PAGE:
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Suppose I have structure in C like this

struct A {  
int len;  
char s[1];  
}

I want to have an array of above structure but char s[1] member of struct A can be of variable length. How can we do this? Even struct hack trick in C99 doesn't seem to work here. One solution is to have char * as a last member and do dynamic memory allocation, but I want all data of struct to be in contiguous locations as my implementation needs to be cache oblivious.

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2  
This was only a "hack" before C99, if you did this in C90, anything could happen. In C99, it is a well-defined feature known as flexible array member. – Lundin Oct 15 '12 at 8:27

You can't have an array of variable size objects, so you can't have an array of structures using the struct hack. All the objects in an array must be the same size. And if they're all the same size, the size must be implied by the structure, so you won't be using the struct hack after all; there'll be a size other than 1 in the dimension of the array s in your structure (unless 1 is big enough for everything). The reason is that the storage location for a[i] (where a is the name of an array and i is an index into the array) must be computable as 'byte address of a plus (i times size of one object in array)'. So the size of the objects in the array (in this case, structures) must be known and fixed.

As an alternative, you can have an array of pointers to variable size objects; you simply have to arrange to allocate each object separately with the appropriate size, and save the pointer to that in the array.

Note that C99 does away with the 'struct hack' (which was never officially portable, though in practice it was) and introduces 'flexible array members' instead:

struct A {  
    int  len;  
    char data[];  
};

However, the advice above still applies.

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Then in that case it cannot be array of struct, it'll be array of pointer to struct... – username_4567 Oct 15 '12 at 6:58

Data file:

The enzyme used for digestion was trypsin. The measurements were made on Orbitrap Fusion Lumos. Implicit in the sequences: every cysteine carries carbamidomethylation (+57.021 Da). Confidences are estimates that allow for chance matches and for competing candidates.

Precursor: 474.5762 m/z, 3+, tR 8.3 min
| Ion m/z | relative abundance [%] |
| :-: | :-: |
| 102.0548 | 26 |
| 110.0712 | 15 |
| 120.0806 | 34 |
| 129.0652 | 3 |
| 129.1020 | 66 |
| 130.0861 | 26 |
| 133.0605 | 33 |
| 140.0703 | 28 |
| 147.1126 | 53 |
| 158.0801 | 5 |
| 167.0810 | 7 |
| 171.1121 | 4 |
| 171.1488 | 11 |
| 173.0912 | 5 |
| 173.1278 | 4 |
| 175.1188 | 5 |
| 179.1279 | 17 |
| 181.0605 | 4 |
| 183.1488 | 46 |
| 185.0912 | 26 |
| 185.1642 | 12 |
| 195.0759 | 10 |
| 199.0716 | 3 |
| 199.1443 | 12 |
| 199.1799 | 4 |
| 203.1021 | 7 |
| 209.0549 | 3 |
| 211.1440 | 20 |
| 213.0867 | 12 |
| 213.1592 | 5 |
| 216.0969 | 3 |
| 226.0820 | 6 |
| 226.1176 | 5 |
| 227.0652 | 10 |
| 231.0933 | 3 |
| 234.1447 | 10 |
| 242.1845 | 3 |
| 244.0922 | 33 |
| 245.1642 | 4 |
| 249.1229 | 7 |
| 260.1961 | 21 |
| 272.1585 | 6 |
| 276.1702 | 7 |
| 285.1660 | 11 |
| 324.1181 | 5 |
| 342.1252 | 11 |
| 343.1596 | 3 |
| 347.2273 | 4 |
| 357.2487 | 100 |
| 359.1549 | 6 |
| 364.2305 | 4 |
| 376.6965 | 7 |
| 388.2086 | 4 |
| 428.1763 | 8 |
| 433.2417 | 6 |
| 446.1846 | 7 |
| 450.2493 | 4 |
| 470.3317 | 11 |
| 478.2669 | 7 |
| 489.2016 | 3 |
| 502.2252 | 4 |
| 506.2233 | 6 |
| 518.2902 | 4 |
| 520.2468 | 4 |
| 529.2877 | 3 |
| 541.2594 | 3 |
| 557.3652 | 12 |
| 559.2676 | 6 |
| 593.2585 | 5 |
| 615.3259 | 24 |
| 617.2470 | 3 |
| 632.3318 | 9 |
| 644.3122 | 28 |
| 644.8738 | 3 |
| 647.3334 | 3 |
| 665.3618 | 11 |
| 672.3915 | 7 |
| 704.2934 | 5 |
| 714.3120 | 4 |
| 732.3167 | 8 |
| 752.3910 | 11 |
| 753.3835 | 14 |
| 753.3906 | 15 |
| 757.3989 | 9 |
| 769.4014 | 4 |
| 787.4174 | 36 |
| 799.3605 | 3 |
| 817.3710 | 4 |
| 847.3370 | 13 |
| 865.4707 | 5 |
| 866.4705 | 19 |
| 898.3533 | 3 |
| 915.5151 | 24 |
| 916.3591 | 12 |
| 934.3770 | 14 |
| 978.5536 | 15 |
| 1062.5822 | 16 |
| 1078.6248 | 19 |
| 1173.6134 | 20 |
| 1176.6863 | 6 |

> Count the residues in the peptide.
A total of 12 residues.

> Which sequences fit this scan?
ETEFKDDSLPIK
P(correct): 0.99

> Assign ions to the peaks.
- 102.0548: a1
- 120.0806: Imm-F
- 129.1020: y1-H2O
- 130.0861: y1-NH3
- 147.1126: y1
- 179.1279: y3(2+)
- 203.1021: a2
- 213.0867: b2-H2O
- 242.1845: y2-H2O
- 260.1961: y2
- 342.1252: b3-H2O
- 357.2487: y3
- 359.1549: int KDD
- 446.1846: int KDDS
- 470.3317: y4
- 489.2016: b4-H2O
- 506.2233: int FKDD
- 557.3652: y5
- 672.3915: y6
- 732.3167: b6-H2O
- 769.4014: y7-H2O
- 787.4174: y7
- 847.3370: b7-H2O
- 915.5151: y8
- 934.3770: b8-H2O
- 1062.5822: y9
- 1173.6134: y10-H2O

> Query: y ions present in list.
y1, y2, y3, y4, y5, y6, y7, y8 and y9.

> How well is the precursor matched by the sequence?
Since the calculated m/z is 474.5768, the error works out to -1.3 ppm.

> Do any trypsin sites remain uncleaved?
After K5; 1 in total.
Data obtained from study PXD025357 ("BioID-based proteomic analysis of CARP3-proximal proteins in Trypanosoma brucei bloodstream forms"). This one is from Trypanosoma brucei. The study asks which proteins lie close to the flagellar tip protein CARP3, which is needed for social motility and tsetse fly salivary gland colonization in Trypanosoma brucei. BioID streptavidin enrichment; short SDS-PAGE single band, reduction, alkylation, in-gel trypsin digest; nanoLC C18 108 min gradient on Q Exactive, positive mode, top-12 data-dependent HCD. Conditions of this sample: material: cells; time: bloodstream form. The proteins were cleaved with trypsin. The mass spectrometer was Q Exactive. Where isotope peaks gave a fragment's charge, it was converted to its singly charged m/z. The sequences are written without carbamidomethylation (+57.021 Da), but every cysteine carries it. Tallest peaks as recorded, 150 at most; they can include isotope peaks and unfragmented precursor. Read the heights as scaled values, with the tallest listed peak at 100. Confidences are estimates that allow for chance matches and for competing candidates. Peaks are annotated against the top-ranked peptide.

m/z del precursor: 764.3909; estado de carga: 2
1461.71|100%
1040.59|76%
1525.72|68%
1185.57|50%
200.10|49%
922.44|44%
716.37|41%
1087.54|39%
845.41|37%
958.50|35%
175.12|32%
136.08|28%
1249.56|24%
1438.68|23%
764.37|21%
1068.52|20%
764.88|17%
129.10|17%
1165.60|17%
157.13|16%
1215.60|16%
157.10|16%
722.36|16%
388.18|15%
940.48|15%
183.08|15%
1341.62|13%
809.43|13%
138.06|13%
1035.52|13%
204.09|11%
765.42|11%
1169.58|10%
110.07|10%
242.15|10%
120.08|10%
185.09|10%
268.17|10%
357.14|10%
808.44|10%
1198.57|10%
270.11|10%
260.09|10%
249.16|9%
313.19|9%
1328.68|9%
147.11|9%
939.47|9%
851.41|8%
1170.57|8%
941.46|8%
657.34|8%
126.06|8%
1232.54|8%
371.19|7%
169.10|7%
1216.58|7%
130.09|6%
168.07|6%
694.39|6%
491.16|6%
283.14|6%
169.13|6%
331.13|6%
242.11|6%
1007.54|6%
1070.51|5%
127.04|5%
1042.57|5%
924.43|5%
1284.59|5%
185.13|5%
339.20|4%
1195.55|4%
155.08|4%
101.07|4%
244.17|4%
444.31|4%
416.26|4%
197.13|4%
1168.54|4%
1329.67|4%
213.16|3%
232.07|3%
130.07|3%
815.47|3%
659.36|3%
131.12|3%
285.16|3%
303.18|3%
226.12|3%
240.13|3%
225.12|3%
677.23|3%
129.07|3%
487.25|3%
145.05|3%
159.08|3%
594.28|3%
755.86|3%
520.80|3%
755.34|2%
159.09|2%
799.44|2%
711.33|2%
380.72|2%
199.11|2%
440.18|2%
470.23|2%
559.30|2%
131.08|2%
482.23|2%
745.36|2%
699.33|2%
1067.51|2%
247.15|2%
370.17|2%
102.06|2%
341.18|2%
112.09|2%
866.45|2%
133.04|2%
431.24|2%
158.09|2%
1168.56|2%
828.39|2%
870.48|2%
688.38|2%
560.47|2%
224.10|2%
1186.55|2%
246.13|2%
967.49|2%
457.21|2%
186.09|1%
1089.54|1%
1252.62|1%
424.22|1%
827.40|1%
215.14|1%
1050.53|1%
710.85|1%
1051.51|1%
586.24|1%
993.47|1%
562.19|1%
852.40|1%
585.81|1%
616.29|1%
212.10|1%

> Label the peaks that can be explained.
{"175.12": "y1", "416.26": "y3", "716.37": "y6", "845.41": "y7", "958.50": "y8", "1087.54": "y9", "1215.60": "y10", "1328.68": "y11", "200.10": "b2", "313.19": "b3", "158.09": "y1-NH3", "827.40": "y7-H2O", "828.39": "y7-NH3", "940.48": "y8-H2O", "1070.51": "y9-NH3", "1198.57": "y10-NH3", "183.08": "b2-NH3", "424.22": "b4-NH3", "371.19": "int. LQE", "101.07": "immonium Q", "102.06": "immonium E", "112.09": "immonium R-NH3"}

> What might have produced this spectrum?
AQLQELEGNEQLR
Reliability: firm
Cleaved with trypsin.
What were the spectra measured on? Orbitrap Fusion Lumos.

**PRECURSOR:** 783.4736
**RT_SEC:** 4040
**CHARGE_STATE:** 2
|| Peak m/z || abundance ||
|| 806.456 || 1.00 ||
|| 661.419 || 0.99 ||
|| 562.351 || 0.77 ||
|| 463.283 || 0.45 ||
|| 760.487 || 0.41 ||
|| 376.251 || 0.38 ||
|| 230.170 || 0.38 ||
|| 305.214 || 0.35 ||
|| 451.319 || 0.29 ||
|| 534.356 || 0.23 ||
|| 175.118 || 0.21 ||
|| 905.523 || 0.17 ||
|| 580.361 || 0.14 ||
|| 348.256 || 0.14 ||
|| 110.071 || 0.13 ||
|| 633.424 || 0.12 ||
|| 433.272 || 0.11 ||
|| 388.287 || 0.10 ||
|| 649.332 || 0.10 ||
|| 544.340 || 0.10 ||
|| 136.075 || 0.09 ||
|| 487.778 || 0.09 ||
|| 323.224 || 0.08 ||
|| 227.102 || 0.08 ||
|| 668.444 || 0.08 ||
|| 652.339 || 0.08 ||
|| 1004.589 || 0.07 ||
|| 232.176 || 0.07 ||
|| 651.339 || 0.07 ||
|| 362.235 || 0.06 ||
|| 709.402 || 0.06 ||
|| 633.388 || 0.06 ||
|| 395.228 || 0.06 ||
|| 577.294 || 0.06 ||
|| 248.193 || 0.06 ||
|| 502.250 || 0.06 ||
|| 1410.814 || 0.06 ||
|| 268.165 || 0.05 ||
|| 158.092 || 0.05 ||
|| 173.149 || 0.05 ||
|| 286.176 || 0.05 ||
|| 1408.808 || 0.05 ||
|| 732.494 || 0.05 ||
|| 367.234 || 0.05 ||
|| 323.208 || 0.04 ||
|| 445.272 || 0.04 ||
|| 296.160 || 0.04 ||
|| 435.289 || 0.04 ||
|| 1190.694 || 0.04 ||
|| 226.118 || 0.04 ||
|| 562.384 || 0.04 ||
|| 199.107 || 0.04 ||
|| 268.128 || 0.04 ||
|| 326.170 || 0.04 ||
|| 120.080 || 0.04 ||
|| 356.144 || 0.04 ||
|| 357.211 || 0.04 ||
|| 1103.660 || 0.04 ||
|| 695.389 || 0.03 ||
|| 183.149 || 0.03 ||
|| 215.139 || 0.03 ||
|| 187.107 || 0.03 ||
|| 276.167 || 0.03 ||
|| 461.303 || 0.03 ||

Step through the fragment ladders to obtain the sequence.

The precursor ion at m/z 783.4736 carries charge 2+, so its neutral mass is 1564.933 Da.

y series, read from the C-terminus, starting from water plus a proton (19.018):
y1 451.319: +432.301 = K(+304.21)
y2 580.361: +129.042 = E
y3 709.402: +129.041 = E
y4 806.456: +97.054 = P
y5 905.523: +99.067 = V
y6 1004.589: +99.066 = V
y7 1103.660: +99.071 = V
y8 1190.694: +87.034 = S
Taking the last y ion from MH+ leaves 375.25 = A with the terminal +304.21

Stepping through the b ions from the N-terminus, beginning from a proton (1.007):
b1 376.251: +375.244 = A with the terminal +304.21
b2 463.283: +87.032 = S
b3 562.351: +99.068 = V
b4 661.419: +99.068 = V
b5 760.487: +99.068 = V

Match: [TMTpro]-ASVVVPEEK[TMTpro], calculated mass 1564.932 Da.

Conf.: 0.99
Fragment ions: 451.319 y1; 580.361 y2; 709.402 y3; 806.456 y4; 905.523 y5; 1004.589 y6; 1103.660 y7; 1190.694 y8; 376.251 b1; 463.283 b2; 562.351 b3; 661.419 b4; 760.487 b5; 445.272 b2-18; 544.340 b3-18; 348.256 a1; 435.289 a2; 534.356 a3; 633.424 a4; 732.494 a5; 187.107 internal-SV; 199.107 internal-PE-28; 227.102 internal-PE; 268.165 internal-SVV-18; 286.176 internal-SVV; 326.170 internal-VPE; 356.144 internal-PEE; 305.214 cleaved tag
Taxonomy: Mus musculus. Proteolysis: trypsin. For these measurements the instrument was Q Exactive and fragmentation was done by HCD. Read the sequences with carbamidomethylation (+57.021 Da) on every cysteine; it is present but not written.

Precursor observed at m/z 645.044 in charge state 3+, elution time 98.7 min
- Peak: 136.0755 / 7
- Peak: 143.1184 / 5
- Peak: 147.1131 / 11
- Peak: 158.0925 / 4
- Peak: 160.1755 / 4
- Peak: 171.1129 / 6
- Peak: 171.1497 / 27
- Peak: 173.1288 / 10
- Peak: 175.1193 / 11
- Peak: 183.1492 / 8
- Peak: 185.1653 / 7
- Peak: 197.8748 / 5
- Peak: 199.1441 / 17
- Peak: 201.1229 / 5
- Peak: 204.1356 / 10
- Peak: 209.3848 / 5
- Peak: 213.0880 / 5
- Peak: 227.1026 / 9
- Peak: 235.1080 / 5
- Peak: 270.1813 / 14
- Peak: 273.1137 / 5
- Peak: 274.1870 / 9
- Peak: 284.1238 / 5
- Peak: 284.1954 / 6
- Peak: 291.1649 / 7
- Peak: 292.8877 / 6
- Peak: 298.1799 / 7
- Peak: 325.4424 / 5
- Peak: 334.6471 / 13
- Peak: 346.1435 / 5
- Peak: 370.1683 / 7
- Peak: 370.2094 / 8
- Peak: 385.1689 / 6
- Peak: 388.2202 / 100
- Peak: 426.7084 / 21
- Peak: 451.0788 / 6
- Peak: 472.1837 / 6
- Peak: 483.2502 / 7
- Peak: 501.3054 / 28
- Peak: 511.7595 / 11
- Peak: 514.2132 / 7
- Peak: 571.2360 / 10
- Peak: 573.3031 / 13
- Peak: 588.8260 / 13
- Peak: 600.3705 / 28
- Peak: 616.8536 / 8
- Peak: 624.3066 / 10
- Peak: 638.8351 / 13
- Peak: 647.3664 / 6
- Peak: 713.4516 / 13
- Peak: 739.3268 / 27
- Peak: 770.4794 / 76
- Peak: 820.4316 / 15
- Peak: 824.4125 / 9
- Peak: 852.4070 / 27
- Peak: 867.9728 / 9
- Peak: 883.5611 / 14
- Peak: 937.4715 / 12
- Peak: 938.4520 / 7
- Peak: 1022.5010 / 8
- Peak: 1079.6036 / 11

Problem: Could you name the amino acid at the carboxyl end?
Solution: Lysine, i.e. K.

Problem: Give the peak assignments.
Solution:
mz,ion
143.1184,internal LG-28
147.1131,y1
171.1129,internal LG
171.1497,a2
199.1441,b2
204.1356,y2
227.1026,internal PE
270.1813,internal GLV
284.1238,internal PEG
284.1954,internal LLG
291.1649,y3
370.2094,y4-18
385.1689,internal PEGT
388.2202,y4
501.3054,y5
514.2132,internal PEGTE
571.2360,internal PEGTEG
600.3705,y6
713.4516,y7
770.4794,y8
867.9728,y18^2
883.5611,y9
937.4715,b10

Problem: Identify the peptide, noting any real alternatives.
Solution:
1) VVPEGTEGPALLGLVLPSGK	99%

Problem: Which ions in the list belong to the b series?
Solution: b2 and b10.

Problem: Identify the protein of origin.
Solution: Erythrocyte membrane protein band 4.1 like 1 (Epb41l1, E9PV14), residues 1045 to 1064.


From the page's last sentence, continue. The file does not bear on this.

Correct; I've clarified my answer (I hope) to emphasize why it has to be thus. – Jonathan Leffler Oct 15 '12 at 7:00
    
It was never portable in practice, because of struct padding bytes. Whenever you ported from platforms with similar architectures such as between Windows and Linux, it would probably work fine. Had you ported from an 8-bit microcontroller to Windows, you would most likely have gotten problems, because they would have completely different alignment requirements. – Lundin Oct 15 '12 at 8:31

If there is a maximum size for "s", you could use that instead of [1]. That keeps everything contiguous.

If you really don't want to use dynamic memory, then you can't do it with an array. You need your own "manager" that will use the struct hack trick on each member individually - but that means you can't do indexed lookups - you have to look at each element to see how big it is and jump the right number of bytes to the next element.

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I thought of this and I think if I don't get anything better I'll have to do this.. – username_4567 Oct 15 '12 at 7:01

In C, array indexing involves multiplying the base address by the compile-time-constant size of an individual element. For that reason, you can't use inbuilt array support directly with the "struct hack", as each s element will be allocated exactly the 1 byte you request, and indices further past the struct will access following S elements in the array (or go off the end completely, possibly crashing).

If you really need contiguous data for cache-access speed, you can pack it yourself, you can solve this (like most things) with an indirection... have a contiguous array of S*, and manually pack your data into another contiguous buffer (malloc() or stack-allocate enough memory for all your S objects including the real data size of all s[] members). Your performance may suffer (or your OS crash) if the int len elements aren't optimally (properly) aligned for your architecture, so you may need to manually pad between S instances.

S* index[100]               char data[10000];
(S*)(data)  --------------> S with 14-byte s[] using data[0]..[17]
(S*)(data + 20) -----\      2 byte padding so next S is 4-byte aligned
(S*)(data + 32) --\   \---> S with 7-byte s[] using data[20]..[30]
                   \        1 byte padding...
                    \-----> ...

Unfortunately, this is quite an inflexible data layout - you can't just grow the amount of data in an element's s member without schuffling all the other data out of the way and patching the index, but that's normal for arrays so if you were already considering using them then perhaps this will suit you. Another hassle is calculating the total size of S structs (including s[] and any padding) up front....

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